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4 April 2015

How to make a Pete Seeger banjo bridge - Part 2

If you're interested in knowing how I got to where I did today, then you'd probably be best jumping back to Part 1 in my quest to build a Pete Seeger style bridge.

I did a l little more work on the bridge and got it playable. There's a short sound-check below for you to get a feel for how it's all gone.


Let me start with a close-up of the bridge as it looks fitted to my Highwayman Banjo. I've trimmed off the arm tabs that were poking through the bridge and rounded off most edges. I keep listening for a gunshot sound as it collapses under the weight of the strings, but so far it is looking like it is up to the job!

;-D


"Pioneering single-foot bridges since 2015"

Here's me cutting the notches for the strings. I put a strip of masking tape on the bridge, drew the marks and cut through with a hacksaw. Pictured is a standard three-legged Grover bridge in comparison.

I remind you of that question I left hanging in my last post... over whether a single-foot bridge would work. I'd said that I need to hear it play before making my mind up. Well, I've heard it play and I've made my mind up... to my ear, it sounds no different to the Grover I started with. I'm marking this up as a success.

I'm going to leave it as it is and from this day forward this version of the Seeger-style bridge can be known as the "King Uke Bridge".


Enough of the close-ups: Here is a full-banjo shot with the King Uke Bridge (yep, I like the sound of that). The full-ebony bridge works well with the Highwayman Banjo design. I like the esthetics a lot.

For anybody still not convinced that this bridge works, I will present the video very shortly, but before I do, I want to call out a fantastic page I came across the other day called "Myths about banjo bridges" by Bart Veerman.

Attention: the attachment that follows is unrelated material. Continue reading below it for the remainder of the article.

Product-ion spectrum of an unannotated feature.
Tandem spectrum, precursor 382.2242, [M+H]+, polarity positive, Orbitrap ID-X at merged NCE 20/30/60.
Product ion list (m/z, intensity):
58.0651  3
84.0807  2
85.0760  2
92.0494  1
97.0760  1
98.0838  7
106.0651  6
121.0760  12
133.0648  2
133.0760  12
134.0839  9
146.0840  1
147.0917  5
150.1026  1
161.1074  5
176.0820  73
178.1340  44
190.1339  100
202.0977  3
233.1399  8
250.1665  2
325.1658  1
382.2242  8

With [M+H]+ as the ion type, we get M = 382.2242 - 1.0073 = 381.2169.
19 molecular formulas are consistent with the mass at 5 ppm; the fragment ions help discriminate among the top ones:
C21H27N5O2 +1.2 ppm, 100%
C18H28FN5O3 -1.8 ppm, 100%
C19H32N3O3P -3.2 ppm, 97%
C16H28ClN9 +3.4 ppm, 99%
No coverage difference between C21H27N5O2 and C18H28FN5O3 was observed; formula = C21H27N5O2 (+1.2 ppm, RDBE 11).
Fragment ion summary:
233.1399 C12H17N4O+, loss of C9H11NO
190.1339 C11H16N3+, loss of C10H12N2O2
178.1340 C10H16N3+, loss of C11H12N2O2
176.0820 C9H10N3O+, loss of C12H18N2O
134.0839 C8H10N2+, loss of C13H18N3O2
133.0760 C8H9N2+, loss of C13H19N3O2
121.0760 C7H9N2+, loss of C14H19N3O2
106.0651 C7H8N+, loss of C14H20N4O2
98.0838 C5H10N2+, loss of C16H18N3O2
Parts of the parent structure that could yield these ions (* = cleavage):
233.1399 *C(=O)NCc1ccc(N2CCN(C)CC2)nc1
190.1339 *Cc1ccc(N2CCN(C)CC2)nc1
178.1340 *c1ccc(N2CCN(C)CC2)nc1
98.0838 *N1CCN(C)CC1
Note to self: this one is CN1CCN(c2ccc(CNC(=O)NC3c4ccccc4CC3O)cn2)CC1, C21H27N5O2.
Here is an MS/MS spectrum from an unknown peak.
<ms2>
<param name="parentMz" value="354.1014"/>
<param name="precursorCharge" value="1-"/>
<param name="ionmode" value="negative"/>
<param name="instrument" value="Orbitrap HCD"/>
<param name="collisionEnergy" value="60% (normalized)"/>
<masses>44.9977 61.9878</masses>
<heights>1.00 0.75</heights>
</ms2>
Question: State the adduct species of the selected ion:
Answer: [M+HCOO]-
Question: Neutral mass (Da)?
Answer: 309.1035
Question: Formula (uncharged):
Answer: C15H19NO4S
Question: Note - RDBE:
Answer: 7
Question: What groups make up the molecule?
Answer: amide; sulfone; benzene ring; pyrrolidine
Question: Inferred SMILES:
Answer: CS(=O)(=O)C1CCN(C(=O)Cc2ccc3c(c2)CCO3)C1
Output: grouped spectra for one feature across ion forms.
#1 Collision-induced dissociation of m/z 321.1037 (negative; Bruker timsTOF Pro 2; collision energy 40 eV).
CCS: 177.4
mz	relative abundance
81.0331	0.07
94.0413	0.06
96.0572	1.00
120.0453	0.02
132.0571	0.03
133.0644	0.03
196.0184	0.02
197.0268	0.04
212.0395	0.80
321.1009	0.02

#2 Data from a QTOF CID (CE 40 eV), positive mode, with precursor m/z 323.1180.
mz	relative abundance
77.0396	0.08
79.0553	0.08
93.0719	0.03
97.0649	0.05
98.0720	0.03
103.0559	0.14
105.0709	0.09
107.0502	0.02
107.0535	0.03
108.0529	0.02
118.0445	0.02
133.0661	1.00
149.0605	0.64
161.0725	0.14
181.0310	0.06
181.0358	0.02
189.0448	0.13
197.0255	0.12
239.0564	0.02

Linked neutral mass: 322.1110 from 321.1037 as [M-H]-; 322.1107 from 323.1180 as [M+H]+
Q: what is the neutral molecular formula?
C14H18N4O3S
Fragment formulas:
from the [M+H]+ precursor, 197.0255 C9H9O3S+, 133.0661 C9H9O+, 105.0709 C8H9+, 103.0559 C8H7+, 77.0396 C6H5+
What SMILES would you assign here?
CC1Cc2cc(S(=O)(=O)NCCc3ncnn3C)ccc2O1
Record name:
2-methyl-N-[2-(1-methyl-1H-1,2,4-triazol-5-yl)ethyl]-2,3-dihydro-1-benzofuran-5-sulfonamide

I'm coming to the conclusion that Bart knows his beans. In the article Bart explains how bridge height doesn't affect loudness; that bridges will sound just the same finished; that bridges don't just need to be made out of maple tipped with ebony; and lots of other interesting things. It's well worth a read.

Bart does talk a little bit about two and three-legged bridges suggesting that the head will vibrate more with a two-legged bridge, but I'm not convinced that the difference will be noticeable to mere mortals such as you and me.

I think that historically, the preference was very much for two foot banjo bridges - probably because they are easy to make. The trend over the years has been to move towards three-feet bridges (like the Grover I pictured above), but my suspicion is that this was probably more for strength (allowing thinner bridges to be manufactured without snapping in the middle; less wood = cheaper) rather than for sound. Out of interest, there is also such a thing as a "Bill Morris" five-foot bridge.

I think it's time we went the other way... to single-foot bridges!

Are you with me Brothers? ;-)


Okay... I kill two birds with one stone here: On the one hand you get to hear my Highwayman home-made banjo; and on the other, you get to hear the King Uke Bridge in action. What do you reckon?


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